that switched between the left and right forelimbs
during the study period. Six horses consistently had
a higher SLS recorded for the same forelimb at every
time point, and for the remaining 6 horses (2 in the
systemic treatment group and 4 in the IVRLP group),
the same forelimb was not consistently found to have
the higher SLS at all study time points. For 11 horses,
the same forelimb was identified as the most lame by
subjective and objective assessments on day –1; for
the remaining horse (in the IVRLP group), subjective
and objective evaluations yielded opposite results.
The day –1 mCF %BWF for the systemic treatment
group was 83.24 ± 10.71% (Figure 1). Following
treatment, mCF %BWF for this group was significantly increased (indicating a lesser degree of lameness),
compared with the day –1 value on days 120 (88.22
± 9.84%; P = 0.04) and 200 (90.8 ± 9.49%; P = 0.003),
with no significant differences detected at other time
points.The mCF %BWF on day –1 for the IVRLP group
was 84.97 ± 4.46%, with no significant differences
from this value at any time points after treatment.
For the systemic treatment group, the day –1 mLF
%BWF (determined by initial objective lameness assessment) was 77.5 ± 12.83% (Figure 2). The mLF
%BWF for this group was significantly increased on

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Figure 1—The mCF pVGRF (expressed as %BWF) for 12
client-owned horses with NS prior to (day –1) and at predetermined time points after treatment with tiludronate disodium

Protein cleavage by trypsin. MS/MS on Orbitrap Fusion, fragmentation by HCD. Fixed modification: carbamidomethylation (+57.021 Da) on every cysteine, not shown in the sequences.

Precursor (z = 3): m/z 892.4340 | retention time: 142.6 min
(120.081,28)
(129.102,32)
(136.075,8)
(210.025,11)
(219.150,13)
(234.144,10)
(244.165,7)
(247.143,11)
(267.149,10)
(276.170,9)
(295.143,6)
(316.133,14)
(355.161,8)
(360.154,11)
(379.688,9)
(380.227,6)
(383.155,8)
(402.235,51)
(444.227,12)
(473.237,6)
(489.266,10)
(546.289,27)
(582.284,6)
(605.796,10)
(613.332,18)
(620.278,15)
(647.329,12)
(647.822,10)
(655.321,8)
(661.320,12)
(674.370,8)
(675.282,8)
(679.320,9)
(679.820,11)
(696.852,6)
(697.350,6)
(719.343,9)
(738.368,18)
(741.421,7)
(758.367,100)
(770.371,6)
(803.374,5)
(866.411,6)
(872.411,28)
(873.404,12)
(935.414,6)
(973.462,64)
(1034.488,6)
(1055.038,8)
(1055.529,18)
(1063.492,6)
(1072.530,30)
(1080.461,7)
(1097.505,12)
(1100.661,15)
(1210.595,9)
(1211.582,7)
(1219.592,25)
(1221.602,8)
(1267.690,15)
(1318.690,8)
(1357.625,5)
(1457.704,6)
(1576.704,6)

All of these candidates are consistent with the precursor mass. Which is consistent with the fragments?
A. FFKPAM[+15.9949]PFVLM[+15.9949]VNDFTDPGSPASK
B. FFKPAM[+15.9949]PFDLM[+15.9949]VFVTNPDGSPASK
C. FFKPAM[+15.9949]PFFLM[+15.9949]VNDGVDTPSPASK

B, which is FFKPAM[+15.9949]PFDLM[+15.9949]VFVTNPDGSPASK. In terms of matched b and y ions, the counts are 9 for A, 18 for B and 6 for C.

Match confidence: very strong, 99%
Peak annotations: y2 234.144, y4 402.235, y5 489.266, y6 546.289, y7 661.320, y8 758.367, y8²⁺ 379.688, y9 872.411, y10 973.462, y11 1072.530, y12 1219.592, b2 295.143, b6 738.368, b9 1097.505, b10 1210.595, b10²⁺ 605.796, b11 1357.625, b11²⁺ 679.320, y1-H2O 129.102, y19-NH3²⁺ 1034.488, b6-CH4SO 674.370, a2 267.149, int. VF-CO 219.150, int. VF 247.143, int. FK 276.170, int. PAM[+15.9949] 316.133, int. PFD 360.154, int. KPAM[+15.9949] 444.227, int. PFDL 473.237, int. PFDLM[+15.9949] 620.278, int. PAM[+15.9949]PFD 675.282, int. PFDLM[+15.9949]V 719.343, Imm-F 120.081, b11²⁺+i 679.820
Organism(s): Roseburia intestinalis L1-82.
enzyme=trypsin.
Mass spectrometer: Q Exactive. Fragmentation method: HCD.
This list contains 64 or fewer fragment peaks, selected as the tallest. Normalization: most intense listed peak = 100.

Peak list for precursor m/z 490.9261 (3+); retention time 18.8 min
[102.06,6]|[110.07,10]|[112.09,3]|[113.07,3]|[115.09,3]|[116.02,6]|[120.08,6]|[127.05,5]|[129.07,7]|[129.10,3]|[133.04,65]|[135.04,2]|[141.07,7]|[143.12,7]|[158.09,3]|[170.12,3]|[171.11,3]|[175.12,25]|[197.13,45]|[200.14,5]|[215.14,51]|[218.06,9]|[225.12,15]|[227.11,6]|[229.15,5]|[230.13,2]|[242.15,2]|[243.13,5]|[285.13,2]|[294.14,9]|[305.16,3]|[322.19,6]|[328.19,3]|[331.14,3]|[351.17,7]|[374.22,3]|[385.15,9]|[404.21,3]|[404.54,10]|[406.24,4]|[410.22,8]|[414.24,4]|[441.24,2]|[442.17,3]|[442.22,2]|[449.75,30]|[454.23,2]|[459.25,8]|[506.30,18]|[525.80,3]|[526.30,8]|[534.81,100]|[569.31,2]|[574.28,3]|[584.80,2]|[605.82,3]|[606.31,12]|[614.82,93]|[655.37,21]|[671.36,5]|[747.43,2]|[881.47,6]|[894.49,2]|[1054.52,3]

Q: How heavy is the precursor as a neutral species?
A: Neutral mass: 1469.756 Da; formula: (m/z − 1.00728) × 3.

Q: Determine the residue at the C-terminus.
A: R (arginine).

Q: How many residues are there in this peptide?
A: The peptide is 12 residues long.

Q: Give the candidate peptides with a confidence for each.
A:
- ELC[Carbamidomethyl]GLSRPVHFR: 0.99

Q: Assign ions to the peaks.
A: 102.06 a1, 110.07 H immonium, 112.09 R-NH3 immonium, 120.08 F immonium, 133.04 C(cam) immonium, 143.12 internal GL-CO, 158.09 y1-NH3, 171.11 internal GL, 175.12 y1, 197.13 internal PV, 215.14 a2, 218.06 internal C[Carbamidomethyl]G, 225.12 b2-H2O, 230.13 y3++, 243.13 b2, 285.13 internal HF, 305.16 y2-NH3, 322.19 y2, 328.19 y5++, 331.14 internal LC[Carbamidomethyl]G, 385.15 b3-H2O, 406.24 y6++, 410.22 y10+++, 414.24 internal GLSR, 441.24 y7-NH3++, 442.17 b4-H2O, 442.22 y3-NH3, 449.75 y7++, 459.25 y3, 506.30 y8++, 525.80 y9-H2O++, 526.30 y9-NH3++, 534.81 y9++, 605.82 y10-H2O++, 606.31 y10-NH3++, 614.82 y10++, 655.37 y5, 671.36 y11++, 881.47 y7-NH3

by 1 of 2 methods on study day 0. Horses in the systemic treatment group (black circles; n = 6) received 1 mg of tiludronate/
kg, diluted in 5 L of isotonic electrolyte solution and delivered
as a gravity-flow bolus through a jugular vein catheter, and
horses in the IVRLP group (gray circles; 6) received 0.1 mg of
tiludronate/kg, diluted with saline (0.9% NaCl) solution to a
total volume of 35 mL and delivered simultaneously into the
lateral digital vein of each forelimb with an IVRLP technique.
The mCF value represents mean data for both forelimbs for
all horses in a group. An increase in pVGRF corresponds to a
lesser degree of lameness. *Value is significantly different from
that measured on day –1. Error bars represent the SD.

Figure 3—The mCF SLS before (day –1) and at predetermined
time points after tiludronate treatment (day 0) for the same
horses as in Figure 1.The SLS for each forelimb was assigned by
use of the AAEP guidelines for lameness evaluation (scale of 0
to 5)30 by 1 investigator (TCH), who was blinded to treatment
group of the horses. A decrease in the SLS represents a subjective improvement in the degree of lameness. See Figure 1 for
remainder of key.

Figure 4—The mLF SLS before (day –1) and at predetermined
time points after tiludronate treatment (day 0) for the same
horses as in Figure 1. See Figures 1 and 3 for key.

Figure 2—The mLF pVGRF (expressed as %BWF) prior to